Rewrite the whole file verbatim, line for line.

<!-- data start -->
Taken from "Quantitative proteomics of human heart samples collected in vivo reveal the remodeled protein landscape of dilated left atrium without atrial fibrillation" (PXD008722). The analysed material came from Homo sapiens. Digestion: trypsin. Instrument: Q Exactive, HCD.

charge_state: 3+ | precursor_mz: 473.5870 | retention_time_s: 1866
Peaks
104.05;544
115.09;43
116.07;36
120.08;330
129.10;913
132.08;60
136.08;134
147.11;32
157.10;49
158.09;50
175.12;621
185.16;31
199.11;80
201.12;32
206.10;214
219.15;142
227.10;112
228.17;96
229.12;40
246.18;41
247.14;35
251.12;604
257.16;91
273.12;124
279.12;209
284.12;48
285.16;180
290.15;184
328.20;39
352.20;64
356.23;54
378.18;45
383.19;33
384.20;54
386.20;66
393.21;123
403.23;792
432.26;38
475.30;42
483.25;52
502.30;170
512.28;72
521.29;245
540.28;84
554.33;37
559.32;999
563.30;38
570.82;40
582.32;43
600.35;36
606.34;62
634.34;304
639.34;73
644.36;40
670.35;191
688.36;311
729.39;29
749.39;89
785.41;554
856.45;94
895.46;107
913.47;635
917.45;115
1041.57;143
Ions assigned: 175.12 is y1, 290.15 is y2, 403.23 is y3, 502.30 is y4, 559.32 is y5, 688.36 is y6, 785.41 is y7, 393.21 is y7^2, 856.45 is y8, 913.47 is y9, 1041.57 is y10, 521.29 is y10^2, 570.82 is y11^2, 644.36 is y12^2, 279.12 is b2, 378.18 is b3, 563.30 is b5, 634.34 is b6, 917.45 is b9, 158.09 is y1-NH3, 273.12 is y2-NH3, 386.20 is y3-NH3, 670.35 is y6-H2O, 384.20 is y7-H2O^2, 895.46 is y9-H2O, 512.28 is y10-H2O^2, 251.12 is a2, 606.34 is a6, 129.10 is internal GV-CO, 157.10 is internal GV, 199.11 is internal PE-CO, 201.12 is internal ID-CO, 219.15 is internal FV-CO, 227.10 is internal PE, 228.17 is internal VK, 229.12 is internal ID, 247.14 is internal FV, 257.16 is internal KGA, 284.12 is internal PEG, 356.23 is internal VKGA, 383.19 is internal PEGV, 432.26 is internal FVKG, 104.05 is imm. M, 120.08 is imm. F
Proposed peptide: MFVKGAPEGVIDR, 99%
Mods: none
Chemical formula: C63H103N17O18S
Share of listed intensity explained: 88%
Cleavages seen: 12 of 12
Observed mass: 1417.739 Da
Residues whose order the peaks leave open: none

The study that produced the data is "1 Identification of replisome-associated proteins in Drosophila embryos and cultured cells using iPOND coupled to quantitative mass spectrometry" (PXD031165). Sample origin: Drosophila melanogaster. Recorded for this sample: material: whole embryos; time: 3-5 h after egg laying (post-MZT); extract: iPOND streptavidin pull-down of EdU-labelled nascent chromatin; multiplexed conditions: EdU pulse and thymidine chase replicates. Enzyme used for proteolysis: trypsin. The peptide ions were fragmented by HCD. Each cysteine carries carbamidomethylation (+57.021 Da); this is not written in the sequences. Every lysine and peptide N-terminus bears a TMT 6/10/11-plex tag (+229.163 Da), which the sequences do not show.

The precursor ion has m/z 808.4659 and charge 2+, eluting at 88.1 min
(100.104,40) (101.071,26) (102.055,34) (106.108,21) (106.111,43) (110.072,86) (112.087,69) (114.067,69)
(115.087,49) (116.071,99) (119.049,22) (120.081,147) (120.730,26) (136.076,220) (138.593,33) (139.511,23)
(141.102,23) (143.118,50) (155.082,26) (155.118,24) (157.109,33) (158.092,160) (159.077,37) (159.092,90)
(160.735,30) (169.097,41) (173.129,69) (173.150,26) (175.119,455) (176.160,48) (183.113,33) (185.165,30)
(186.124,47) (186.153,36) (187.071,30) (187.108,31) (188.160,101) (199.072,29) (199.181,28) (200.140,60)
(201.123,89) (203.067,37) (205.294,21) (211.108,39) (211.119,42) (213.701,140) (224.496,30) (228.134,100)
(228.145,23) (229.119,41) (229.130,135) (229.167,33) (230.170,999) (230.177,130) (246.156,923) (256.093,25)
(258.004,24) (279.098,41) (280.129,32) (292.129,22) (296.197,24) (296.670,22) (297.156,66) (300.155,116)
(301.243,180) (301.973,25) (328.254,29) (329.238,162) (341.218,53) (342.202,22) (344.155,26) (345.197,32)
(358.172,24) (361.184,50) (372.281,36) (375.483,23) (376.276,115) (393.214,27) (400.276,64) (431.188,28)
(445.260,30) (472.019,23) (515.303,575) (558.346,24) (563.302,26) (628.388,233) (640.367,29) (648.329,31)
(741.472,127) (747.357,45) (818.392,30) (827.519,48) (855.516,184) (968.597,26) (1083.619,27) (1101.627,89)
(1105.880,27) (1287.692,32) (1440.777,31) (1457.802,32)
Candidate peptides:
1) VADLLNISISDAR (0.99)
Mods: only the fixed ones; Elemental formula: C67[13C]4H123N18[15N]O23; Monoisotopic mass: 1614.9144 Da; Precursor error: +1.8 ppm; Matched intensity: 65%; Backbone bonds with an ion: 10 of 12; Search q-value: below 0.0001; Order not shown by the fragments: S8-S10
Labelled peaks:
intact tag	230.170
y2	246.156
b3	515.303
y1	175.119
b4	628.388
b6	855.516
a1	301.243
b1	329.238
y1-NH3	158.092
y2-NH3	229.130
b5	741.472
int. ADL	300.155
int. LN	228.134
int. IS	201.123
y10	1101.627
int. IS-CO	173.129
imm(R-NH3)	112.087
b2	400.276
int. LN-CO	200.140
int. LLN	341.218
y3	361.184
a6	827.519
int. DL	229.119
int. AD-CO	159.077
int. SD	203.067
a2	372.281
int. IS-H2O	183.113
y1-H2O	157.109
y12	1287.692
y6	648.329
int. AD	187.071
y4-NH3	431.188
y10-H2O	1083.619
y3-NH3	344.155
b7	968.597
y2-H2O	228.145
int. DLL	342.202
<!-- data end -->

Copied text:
Taken from "Quantitative proteomics of human heart samples collected in vivo reveal the remodeled protein landscape of dilated left atrium without atrial fibrillation" (PXD008722). The analysed material came from Homo sapiens. Digestion: trypsin. Instrument: Q Exactive, HCD.

charge_state: 3+ | precursor_mz: 473.5870 | retention_time_s: 1866
Peaks
104.05;544
115.09;43
116.07;36
120.08;330
129.10;913
132.08;60
136.08;134
147.11;32
157.10;49
158.09;50
175.12;621
185.16;31
199.11;80
201.12;32
206.10;214
219.15;142
227.10;112
228.17;96
229.12;40
246.18;41
247.14;35
251.12;604
257.16;91
273.12;124
279.12;209
284.12;48
285.16;180
290.15;184
328.20;39
352.20;64
356.23;54
378.18;45
383.19;33
384.20;54
386.20;66
393.21;123
403.23;792
432.26;38
475.30;42
483.25;52
502.30;170
512.28;72
521.29;245
540.28;84
554.33;37
559.32;999
563.30;38
570.82;40
582.32;43
600.35;36
606.34;62
634.34;304
639.34;73
644.36;40
670.35;191
688.36;311
729.39;29
749.39;89
785.41;554
856.45;94
895.46;107
913.47;635
917.45;115
1041.57;143
Ions assigned: 175.12 is y1, 290.15 is y2, 403.23 is y3, 502.30 is y4, 559.32 is y5, 688.36 is y6, 785.41 is y7, 393.21 is y7^2, 856.45 is y8, 913.47 is y9, 1041.57 is y10, 521.29 is y10^2, 570.82 is y11^2, 644.36 is y12^2, 279.12 is b2, 378.18 is b3, 563.30 is b5, 634.34 is b6, 917.45 is b9, 158.09 is y1-NH3, 273.12 is y2-NH3, 386.20 is y3-NH3, 670.35 is y6-H2O, 384.20 is y7-H2O^2, 895.46 is y9-H2O, 512.28 is y10-H2O^2, 251.12 is a2, 606.34 is a6, 129.10 is internal GV-CO, 157.10 is internal GV, 199.11 is internal PE-CO, 201.12 is internal ID-CO, 219.15 is internal FV-CO, 227.10 is internal PE, 228.17 is internal VK, 229.12 is internal ID, 247.14 is internal FV, 257.16 is internal KGA, 284.12 is internal PEG, 356.23 is internal VKGA, 383.19 is internal PEGV, 432.26 is internal FVKG, 104.05 is imm. M, 120.08 is imm. F
Proposed peptide: MFVKGAPEGVIDR, 99%
Mods: none
Chemical formula: C63H103N17O18S
Share of listed intensity explained: 88%
Cleavages seen: 12 of 12
Observed mass: 1417.739 Da
Residues whose order the peaks leave open: none

The study that produced the data is "1 Identification of replisome-associated proteins in Drosophila embryos and cultured cells using iPOND coupled to quantitative mass spectrometry" (PXD031165). Sample origin: Drosophila melanogaster. Recorded for this sample: material: whole embryos; time: 3-5 h after egg laying (post-MZT); extract: iPOND streptavidin pull-down of EdU-labelled nascent chromatin; multiplexed conditions: EdU pulse and thymidine chase replicates. Enzyme used for proteolysis: trypsin. The peptide ions were fragmented by HCD. Each cysteine carries carbamidomethylation (+57.021 Da); this is not written in the sequences. Every lysine and peptide N-terminus bears a TMT 6/10/11-plex tag (+229.163 Da), which the sequences do not show.

The precursor ion has m/z 808.4659 and charge 2+, eluting at 88.1 min
(100.104,40) (101.071,26) (102.055,34) (106.108,21) (106.111,43) (110.072,86) (112.087,69) (114.067,69)
(115.087,49) (116.071,99) (119.049,22) (120.081,147) (120.730,26) (136.076,220) (138.593,33) (139.511,23)
(141.102,23) (143.118,50) (155.082,26) (155.118,24) (157.109,33) (158.092,160) (159.077,37) (159.092,90)
(160.735,30) (169.097,41) (173.129,69) (173.150,26) (175.119,455) (176.160,48) (183.113,33) (185.165,30)
(186.124,47) (186.153,36) (187.071,30) (187.108,31) (188.160,101) (199.072,29) (199.181,28) (200.140,60)
(201.123,89) (203.067,37) (205.294,21) (211.108,39) (211.119,42) (213.701,140) (224.496,30) (228.134,100)
(228.145,23) (229.119,41) (229.130,135) (229.167,33) (230.170,999) (230.177,130) (246.156,923) (256.093,25)
(258.004,24) (279.098,41) (280.129,32) (292.129,22) (296.197,24) (296.670,22) (297.156,66) (300.155,116)
(301.243,180) (301.973,25) (328.254,29) (329.238,162) (341.218,53) (342.202,22) (344.155,26) (345.197,32)
(358.172,24) (361.184,50) (372.281,36) (375.483,23) (376.276,115) (393.214,27) (400.276,64) (431.188,28)
(445.260,30) (472.019,23) (515.303,575) (558.346,24) (563.302,26) (628.388,233) (640.367,29) (648.329,31)
(741.472,127) (747.357,45) (818.392,30) (827.519,48) (855.516,184) (968.597,26) (1083.619,27) (1101.627,89)
(1105.880,27) (1287.692,32) (1440.777,31) (1457.802,32)
Candidate peptides:
1) VADLLNISISDAR (0.99)
Mods: only the fixed ones; Elemental formula: C67[13C]4H123N18[15N]O23; Monoisotopic mass: 1614.9144 Da; Precursor error: +1.8 ppm; Matched intensity: 65%; Backbone bonds with an ion: 10 of 12; Search q-value: below 0.0001; Order not shown by the fragments: S8-S10
Labelled peaks:
intact tag	230.170
y2	246.156
b3	515.303
y1	175.119
b4	628.388
b6	855.516
a1	301.243
b1	329.238
y1-NH3	158.092
y2-NH3	229.130
b5	741.472
int. ADL	300.155
int. LN	228.134
int. IS	201.123
y10	1101.627
int. IS-CO	173.129
imm(R-NH3)	112.087
b2	400.276
int. LN-CO	200.140
int. LLN	341.218
y3	361.184
a6	827.519
int. DL	229.119
int. AD-CO	159.077
int. SD	203.067
a2	372.281
int. IS-H2O	183.113
y1-H2O	157.109
y12	1287.692
y6	648.329
int. AD	187.071
y4-NH3	431.188
y10-H2O	1083.619
y3-NH3	344.155
b7	968.597
y2-H2O	228.145
int. DLL	342.202